These warnings should have remained on the lips of every Christian Minister, Jewish Rabbi, or Muslim Mullah throughout the world. To be concerned about the status of man as free souls under God has been a central theme of the prophets of God from Abraham to Jesus Christ. While we will not attempt to answer the question, “Are men the property of the state? Or are they free souls under God?” in this article, it should remain a fundamental consideration of men and their ministers. The root of what Jesus calls the weightier matters of justice and mercy is often concluded in the relationship of man and God and man and state. The ministers who do not attend to those issues Christ called hypocrites.
To covet the power to be able to demand “Universal Service” of our neighbor in the name of liberty will make merchandise of us all. This is because “Freedom is the Right to Choose, the Right to create for oneself the alternatives of Choice. Without the possibility of Choice, and the exercise of Choice, a man is not a man but a member, an instrument, a thing.”
In the video We the People Stimulus Package, we see the quote “Ask not what your country can do for you...” under the title “Bring Back Universal Service.” But the full quote reads “And so, my fellow Americans: Ask not what your country can do for you -- ask what you can do for your country. My fellow citizens of the world: Ask not what America will do for you, but what together we can do for the freedom of man.” Kennedy also stated in that same address, “The world is different now... And yet the same revolutionary beliefs for which our forefathers fought are still at issue around the globe — the belief that the rights of man come not from the generosity of the state but from the hand of God.”
Adams wrote in 1765 that, “Liberty must at all hazards be supported. We have a right to it, derived from our Maker.” While Jefferson was adamant in 1774 as to the truth that “A free people [claim] their rights as derived from the laws of nature, and not as the gift of their chief magistrate.” Also Franklin, to say nothing of the Declaration of Independence, ratified the source of our liberty and right to choose, writing: “Freedom is not a gift bestowed upon us by other men, but a right that belongs to us by the laws of God and nature.” Is it any wonder that Ron Paul said “Our country's founders cherished liberty, not democracy”?
These were not new ideas, but moral precepts never learned by too many “leaders,” whether they are found in politics or pulpits. Rights come from God, not from governments, nor democracies. Leaders of men should be preaching a purity of spirit and blazing a path of action that maintains those endowed rights and the virtue that sustains them. Bringing back “Universal Service” without allowing the individual the free choice of how, when, where and whom they choose to serve, is not in the spirit of liberty. It is its adversary.
Paine asks “But where, says some, is the king of America? I'll tell you Friend, he reigns above, and doth not make havoc of mankind...”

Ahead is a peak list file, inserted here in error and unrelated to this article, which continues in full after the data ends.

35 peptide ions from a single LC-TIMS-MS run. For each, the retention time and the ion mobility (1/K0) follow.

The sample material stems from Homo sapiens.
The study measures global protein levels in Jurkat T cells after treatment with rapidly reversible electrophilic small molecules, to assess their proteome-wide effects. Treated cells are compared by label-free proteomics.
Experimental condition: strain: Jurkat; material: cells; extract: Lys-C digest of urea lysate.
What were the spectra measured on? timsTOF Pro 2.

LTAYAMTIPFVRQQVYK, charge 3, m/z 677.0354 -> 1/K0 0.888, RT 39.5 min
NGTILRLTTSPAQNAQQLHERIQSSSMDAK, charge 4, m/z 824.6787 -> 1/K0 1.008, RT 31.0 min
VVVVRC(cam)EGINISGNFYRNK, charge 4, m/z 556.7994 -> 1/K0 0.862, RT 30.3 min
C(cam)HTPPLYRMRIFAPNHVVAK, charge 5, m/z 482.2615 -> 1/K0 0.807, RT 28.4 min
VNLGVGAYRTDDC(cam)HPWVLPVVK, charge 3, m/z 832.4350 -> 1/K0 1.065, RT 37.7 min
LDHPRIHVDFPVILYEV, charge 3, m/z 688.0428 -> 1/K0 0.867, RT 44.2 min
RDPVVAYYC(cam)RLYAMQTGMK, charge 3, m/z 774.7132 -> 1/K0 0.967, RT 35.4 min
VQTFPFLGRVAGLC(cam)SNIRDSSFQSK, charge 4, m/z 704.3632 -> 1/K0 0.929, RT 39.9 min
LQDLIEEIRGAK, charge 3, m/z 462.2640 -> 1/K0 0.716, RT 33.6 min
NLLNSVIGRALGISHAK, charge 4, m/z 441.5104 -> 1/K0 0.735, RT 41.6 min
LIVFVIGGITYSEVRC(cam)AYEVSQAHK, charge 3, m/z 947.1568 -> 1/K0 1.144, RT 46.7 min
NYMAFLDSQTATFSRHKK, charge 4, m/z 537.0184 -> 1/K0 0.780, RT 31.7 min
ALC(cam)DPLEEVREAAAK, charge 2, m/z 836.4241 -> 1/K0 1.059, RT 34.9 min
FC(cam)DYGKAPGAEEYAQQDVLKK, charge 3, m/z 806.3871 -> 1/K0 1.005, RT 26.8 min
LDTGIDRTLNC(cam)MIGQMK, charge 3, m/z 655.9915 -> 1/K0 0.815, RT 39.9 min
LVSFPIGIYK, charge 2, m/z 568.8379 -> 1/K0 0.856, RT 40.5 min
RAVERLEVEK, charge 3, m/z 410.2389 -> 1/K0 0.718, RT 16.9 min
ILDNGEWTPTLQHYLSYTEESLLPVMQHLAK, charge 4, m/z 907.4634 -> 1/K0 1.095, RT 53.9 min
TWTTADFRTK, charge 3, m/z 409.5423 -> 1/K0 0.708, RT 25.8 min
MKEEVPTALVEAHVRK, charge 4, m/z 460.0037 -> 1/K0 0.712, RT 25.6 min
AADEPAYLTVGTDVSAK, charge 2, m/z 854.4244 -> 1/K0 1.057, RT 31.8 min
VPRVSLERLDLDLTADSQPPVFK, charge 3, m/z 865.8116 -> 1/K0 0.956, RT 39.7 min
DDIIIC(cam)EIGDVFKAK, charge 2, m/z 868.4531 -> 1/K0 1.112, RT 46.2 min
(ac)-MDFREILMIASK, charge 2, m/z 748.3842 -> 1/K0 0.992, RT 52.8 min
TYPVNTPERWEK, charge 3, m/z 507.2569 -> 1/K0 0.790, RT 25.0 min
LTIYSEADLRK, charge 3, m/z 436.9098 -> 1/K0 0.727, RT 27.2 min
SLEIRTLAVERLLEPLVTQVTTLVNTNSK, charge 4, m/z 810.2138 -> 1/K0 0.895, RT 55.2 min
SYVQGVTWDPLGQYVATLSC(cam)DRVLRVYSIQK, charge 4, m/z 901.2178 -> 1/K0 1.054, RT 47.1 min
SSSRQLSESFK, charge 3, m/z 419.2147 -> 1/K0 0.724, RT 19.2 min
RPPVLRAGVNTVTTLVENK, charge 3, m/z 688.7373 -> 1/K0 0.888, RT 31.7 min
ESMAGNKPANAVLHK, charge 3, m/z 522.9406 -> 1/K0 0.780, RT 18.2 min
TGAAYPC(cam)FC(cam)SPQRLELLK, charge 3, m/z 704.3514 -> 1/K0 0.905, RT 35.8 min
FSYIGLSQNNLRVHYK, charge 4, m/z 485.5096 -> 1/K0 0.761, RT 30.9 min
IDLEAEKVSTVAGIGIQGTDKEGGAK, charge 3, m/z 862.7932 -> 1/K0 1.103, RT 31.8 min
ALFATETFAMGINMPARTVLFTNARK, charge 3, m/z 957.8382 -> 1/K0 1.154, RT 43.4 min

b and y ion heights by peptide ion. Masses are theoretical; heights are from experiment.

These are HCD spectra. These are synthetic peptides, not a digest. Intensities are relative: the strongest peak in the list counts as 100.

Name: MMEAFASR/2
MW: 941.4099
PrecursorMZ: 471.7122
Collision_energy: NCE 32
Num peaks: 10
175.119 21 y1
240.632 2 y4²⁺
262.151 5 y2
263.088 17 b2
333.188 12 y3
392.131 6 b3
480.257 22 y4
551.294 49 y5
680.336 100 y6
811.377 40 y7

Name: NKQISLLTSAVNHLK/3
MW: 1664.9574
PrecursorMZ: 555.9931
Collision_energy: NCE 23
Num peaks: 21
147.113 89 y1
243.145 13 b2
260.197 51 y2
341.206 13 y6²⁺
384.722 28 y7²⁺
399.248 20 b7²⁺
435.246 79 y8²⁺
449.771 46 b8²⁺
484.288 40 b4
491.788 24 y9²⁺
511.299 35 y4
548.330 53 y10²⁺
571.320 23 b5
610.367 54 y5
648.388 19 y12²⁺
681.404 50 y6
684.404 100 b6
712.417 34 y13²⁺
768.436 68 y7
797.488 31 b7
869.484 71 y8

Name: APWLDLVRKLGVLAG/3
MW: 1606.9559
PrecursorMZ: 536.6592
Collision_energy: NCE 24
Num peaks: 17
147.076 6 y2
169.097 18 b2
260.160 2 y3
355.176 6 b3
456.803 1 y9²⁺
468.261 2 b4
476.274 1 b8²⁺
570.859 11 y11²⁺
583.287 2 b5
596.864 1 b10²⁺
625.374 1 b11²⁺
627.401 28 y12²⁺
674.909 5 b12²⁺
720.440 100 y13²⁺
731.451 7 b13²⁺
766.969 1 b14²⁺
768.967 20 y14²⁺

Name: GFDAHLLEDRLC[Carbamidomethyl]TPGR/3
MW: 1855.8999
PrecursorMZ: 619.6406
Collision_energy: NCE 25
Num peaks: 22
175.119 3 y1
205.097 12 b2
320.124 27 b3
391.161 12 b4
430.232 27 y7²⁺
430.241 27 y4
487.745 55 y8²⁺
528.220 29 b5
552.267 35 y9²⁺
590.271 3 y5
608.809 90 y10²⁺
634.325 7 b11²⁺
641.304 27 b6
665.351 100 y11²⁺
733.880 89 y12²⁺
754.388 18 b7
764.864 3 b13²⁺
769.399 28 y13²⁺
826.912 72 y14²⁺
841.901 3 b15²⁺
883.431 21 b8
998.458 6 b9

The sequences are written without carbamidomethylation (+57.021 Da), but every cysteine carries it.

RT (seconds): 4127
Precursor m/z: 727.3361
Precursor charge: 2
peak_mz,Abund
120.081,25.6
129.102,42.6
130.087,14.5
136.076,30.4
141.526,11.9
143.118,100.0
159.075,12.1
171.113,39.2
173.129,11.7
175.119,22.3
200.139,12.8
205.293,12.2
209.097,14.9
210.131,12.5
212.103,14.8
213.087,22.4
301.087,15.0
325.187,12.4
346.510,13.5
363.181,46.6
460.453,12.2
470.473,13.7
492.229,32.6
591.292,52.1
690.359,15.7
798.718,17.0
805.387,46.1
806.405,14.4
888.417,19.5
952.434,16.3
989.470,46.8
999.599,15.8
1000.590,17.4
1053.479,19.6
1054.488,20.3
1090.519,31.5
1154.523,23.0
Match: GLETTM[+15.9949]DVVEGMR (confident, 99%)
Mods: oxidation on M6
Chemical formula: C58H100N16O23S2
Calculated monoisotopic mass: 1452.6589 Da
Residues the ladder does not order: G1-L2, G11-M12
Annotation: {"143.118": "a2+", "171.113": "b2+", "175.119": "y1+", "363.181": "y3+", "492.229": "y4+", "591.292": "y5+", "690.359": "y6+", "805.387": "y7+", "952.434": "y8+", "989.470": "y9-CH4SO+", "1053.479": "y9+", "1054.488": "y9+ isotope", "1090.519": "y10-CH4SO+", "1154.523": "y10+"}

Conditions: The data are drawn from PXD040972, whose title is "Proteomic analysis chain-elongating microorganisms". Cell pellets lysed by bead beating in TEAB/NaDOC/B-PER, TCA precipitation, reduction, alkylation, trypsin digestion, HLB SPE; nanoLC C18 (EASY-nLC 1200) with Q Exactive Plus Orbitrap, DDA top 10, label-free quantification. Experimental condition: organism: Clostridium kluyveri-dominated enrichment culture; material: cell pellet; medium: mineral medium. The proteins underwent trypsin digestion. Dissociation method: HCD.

We do not need universal service, we need universal choice. We cannot be free, we will not be free, until we are willing to set our neighbor free from our own democratic despotisms and other dilemmas of our day. If the people really loved freedom under God, and the ministers of Churches were tending to the weightier matters, and others Christ spoke of, and the early Church tended to, then the world would be on a different path today. It is time we turned around and went the other way.
The idea that the majority has the right to decide what, when, and how their neighbor shall serve the community is a tree of tyranny from which a free people should not eat. To force our neighbor or their sons and daughters to labor or serve without the freedom of choice poisons the tea of liberty we should not drink. But if we will come together, governing our own passions and avarice, respecting every man's right to choose, then I would gladly serve at that tea party.
4“Which is better - to be ruled by one tyrant three thousand miles away or by three thousand tyrants one mile away?” Clergyman Byles Mather, nephew of Cotton Mather. Formerly a minister of Hollis St. Congregational Church, 1776.
11Cecil B. DeMille in the 1956 movie, The Ten Commandments:
12Matthew 23:23 “Woe unto you, scribes and Pharisees, hypocrites! for ye pay tithe of mint and anise and cummin, and have omitted the weightier [matters] of the law, judgment, mercy, and faith: these ought ye to have done, and not to leave the other undone.”
13“But there were false prophets also among the people, even as there shall be false teachers among you, who privily shall bring in damnable heresies, even denying the Lord that bought them, and bring upon themselves swift destruction. And many shall follow their pernicious ways; by reason of whom the way of truth shall be evil spoken of. And through covetousness shall they with feigned words make merchandise of you: whose judgment now of a long time lingereth not, and their damnation slumbereth not.” 2 Peter 2:1-3
14Archibald MacLeish was an American poet, writer and the Librarian of Congress. (1892 – 1982).
15John F. Kennedy, Inaugural address, January 20, 1961.
16John Adams, A Dissertation on the Canon and Feudal Law, 1765. From The Revolutionary Writings of John Adams, Thompson, ed. 28.
17Thomas Jefferson , Rights of British America, 1774.